Date: Sunday, October 21, 2018
Session Title: Measures and Measurement of Healthcare Quality Poster I
Session Type: ACR Poster Session A
Session Time: 9:00AM-11:00AM
The growing use of cancer immunotherapy and checkpoint inhibitors has led to a steep rise in immune-related adverse events (irAEs). Despite expanding research efforts, definitive methods of predicting irAE onset or severity and reliable therapeutic approaches beyond steroids are lacking. Evaluation and management of irAEs requires a multidisciplinary approach. At the University of Chicago, we have developed a dedicated irAE pilot clinic with the aim to facilitate diagnosis and management for irAE patients in a timely fashion.
The pilot clinic was run by Rheumatology over seven months with one hour per week dedicated to new or follow up irAE patient visits. No limit was placed on organ involvement so a wide breadth of complications was observed and treated. The indications for referral included: irAE refractory to steroids with possible need for steroid sparing immunosuppression (IS), high severity irAE needing early steroid-sparing agent, and concern for any Rheumatologic irAE. Referrals were placed through an order in our electronic medical record system. Physicians were informed about the irAE clinic through multiple presentations at Hematology-Oncology grand rounds and fellow rounds and Internal Medicine conferences. In addition to the primary irAE clinic, we have developed a network of specified “point person” physicians within various medical subspecialties (Hepatology, Dermatology, Pulmonary, Nephrology, Neurology) to coordinate diagnostic procedures and discuss therapeutic options in each case.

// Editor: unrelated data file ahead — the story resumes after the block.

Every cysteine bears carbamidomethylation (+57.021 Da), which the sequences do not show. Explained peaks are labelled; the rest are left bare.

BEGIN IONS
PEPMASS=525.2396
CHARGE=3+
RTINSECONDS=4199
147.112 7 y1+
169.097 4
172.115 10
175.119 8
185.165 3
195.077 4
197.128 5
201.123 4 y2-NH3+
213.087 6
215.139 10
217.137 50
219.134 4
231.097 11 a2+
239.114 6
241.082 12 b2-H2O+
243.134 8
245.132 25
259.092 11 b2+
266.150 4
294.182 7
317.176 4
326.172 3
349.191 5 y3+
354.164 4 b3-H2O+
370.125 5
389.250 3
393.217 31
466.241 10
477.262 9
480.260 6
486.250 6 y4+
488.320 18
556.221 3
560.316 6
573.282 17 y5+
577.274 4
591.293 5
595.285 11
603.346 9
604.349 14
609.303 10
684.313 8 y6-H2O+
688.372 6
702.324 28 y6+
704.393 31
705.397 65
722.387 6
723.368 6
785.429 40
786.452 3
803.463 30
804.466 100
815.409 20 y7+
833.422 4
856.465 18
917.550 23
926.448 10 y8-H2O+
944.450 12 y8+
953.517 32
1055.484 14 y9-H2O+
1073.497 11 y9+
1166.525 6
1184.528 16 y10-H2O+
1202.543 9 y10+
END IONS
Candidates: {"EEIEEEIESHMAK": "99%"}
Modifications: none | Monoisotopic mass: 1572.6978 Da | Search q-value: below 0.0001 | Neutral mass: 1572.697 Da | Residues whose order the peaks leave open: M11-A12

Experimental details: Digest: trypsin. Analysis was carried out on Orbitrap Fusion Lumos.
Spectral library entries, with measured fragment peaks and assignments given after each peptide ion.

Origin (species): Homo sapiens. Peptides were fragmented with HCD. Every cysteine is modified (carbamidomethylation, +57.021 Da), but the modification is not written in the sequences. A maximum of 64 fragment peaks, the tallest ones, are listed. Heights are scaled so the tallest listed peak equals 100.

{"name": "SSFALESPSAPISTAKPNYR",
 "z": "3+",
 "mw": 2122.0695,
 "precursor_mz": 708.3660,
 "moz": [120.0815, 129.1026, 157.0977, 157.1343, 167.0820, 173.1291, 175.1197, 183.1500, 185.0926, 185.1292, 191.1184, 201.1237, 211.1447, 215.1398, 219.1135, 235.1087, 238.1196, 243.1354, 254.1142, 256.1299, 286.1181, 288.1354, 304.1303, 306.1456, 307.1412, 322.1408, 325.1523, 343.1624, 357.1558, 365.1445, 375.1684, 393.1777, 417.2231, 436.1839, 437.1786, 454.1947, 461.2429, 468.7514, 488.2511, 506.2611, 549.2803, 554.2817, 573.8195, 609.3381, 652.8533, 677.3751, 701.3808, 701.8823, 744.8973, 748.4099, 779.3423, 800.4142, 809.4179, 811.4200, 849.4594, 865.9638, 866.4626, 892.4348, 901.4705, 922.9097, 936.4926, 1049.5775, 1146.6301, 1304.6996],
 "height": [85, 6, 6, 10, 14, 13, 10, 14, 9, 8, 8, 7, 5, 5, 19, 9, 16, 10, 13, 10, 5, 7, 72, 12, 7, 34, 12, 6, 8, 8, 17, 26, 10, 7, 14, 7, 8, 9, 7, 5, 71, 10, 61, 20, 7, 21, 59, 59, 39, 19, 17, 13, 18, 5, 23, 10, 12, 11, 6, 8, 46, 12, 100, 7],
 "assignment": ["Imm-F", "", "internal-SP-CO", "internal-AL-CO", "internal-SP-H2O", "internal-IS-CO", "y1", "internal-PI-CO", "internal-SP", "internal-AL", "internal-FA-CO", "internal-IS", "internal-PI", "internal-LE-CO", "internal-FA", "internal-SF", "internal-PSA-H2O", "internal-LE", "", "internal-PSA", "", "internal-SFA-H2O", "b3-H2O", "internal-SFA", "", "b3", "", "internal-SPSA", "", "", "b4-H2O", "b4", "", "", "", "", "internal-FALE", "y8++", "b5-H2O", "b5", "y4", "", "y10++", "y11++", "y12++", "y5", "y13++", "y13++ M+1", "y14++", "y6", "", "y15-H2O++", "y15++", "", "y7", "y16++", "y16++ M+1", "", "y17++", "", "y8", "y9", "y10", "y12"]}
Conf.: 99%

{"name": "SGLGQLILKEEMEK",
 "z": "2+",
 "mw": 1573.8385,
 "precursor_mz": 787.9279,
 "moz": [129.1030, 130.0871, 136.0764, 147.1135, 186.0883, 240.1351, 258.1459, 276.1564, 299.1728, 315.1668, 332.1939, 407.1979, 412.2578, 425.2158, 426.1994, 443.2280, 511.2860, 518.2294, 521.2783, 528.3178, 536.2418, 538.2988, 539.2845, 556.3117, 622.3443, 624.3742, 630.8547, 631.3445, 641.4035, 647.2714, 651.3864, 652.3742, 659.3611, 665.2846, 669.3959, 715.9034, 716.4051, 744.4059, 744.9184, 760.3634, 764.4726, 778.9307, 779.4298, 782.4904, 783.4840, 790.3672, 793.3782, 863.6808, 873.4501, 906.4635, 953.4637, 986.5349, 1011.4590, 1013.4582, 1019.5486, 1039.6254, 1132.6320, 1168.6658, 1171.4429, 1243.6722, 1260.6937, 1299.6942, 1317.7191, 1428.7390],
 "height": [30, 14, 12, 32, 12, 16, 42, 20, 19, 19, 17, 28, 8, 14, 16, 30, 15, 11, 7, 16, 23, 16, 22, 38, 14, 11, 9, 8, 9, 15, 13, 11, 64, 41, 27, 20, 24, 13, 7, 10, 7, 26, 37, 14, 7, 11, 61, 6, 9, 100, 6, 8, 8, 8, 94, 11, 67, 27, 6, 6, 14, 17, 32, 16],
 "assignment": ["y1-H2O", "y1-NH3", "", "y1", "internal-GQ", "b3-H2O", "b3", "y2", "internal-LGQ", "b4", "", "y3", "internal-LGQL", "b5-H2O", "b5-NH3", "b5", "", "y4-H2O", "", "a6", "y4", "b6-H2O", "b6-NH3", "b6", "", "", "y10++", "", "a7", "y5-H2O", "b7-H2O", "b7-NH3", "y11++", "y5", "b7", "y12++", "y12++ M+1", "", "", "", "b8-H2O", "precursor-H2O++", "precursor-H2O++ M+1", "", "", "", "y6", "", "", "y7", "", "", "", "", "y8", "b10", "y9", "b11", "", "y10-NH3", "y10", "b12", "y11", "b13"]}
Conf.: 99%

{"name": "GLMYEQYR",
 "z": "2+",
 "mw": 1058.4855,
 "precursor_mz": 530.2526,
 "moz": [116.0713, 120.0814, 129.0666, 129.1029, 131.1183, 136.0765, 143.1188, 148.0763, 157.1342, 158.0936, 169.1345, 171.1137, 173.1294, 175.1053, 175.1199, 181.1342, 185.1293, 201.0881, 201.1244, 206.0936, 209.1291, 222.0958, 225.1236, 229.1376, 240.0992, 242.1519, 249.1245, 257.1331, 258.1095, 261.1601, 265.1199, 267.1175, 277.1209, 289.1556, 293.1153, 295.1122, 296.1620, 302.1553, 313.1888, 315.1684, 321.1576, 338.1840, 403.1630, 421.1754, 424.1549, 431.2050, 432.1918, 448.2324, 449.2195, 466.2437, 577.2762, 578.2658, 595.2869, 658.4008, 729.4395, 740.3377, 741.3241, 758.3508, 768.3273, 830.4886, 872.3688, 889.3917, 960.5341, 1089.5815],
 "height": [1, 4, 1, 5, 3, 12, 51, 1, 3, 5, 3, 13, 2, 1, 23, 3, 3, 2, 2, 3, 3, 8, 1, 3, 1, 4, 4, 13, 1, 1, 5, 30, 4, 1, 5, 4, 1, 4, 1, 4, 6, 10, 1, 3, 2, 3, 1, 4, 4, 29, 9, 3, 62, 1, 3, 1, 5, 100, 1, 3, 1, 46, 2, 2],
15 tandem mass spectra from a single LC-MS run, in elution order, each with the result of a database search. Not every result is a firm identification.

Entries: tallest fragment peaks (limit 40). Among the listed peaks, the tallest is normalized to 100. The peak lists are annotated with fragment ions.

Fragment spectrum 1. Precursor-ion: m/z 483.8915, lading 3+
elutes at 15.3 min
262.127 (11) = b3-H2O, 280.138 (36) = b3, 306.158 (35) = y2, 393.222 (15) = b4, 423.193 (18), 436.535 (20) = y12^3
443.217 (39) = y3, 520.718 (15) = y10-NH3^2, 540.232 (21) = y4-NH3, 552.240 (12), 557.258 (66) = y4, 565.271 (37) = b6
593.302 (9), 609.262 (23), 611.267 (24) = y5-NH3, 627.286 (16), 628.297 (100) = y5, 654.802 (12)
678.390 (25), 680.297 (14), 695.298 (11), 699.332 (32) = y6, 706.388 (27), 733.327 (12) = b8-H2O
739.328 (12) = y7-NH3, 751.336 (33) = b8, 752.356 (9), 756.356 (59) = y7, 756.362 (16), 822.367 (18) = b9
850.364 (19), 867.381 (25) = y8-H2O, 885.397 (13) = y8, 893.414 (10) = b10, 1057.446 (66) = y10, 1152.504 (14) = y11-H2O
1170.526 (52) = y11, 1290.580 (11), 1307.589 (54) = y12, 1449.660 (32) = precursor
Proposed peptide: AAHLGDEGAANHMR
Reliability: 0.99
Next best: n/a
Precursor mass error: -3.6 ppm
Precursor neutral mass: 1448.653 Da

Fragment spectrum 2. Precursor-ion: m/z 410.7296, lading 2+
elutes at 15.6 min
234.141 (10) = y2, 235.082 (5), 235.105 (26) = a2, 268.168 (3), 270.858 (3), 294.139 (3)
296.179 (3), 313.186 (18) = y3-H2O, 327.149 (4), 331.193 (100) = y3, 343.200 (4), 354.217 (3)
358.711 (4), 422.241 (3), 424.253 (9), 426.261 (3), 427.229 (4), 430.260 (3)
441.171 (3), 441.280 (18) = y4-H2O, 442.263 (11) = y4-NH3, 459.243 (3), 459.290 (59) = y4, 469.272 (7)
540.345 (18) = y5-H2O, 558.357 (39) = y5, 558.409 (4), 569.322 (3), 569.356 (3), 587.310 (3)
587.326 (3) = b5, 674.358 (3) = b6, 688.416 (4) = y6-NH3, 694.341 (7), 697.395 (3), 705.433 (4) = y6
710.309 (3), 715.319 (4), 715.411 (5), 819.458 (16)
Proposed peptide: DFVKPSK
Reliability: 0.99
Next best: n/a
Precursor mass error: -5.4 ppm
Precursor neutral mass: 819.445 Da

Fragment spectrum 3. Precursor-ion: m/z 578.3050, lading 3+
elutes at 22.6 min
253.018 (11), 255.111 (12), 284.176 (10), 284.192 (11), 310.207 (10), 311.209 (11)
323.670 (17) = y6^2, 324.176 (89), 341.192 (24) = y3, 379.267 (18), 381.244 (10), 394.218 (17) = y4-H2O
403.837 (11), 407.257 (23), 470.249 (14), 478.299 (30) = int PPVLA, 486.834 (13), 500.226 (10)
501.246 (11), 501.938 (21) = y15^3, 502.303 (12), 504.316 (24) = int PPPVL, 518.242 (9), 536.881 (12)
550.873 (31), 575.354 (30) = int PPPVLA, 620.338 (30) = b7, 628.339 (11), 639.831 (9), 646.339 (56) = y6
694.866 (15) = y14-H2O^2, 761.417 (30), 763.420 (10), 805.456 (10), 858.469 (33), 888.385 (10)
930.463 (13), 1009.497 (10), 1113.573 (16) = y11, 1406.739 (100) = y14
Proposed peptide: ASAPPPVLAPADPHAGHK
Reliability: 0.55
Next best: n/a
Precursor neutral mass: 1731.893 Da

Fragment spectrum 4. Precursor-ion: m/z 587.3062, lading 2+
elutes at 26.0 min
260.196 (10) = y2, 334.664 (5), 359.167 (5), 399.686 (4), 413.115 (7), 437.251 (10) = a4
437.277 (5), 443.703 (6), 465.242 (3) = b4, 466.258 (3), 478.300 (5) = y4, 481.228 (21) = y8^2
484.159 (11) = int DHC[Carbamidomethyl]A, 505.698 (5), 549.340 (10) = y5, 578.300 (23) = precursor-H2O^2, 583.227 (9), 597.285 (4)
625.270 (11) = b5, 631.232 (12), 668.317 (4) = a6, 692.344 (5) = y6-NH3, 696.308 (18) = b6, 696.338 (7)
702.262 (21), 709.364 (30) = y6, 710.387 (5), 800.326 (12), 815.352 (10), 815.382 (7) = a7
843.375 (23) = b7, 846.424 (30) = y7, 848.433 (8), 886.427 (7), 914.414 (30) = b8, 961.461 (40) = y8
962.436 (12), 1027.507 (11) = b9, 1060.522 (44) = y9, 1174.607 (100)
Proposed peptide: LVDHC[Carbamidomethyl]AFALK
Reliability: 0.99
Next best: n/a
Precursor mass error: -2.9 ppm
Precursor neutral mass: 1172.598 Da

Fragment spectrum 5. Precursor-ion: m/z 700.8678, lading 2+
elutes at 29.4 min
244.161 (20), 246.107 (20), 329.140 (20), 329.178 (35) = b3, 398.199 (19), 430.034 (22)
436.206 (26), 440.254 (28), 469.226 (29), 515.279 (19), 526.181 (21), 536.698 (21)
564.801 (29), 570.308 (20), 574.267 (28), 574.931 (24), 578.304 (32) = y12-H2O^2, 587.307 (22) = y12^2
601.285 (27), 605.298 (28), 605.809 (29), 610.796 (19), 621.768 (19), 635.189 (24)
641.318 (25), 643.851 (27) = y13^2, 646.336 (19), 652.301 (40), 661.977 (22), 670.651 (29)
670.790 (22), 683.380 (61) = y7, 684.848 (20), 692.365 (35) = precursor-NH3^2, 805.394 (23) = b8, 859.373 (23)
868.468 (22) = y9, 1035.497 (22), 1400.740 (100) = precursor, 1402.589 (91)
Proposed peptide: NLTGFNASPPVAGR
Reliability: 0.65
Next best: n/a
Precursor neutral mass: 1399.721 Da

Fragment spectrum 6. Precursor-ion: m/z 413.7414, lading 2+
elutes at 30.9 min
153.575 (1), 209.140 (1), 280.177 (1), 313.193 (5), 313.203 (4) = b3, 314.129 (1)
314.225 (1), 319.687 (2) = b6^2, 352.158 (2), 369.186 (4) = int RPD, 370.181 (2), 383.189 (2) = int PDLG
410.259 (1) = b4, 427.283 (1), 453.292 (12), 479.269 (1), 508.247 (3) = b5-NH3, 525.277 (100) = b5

A total of fifteen new patients were evaluated; eight of these required more than one follow up. Oncologists referred twelve patients and three were new referrals after hospital discharge. Most of the patients were seen for possible Rheumatologic irAE (40%). About 33% were seen for irAE refractory to steroids and 27% for high severity irAE requiring Rheumatology assistance for steroid-sparing IS. Malignancy history ranged from melanoma, non-small cell lung cancer to gynecologic tumors. Patients were able to be seen within an average of 7 days (0-19 days) and 93% of the Oncologists noted utilization of and followed Rheumatology recommendations in patient’s care. Of the evaluated patients, 3 were ruled out for irAE. The irAEs diagnosed included the following: 2 arthritis, 1 vasculitis, 1 myocarditis, 1 dermatitis, 3 pneumonitis, 2 hepatitis and 2 neurologic. Of those with irAEs diagnosed, 8 had serologies checked and all had some antibody positivity (5 of 8 with ANA >1:160, 2 with RF positive (1 also with CCP positive), 1 ANCA positive). The patient with dermatitis had eosinophilia on differential and 40% of patients with diagnoses of irAE had lymphopenia on their differential (patient without irAE did not have abnormality on differential).
A dedicated irAE clinic can help Oncologists streamline care of their high risk patients resulting in more efficient and effective care for challenging cases. In addition, creation of an irAE clinic cohort allows for trends to be identified such as the development of lymphopenia in association with irAE, serological findings, and which steroid-sparing strategies are most effective.
To cite this abstract in AMA style:Reid P, Jan R. Immune-Related Adverse Events: Development of a Pilot Immune-Related Adverse Events Clinic for Expedited and Effective Patient Care [abstract]. Arthritis Rheumatol. 2018; 70 (suppl 10). https://acrabstracts.org/abstract/immune-related-adverse-events-development-of-a-pilot-immune-related-adverse-events-clinic-for-expedited-and-effective-patient-care/. Accessed November 28, 2020.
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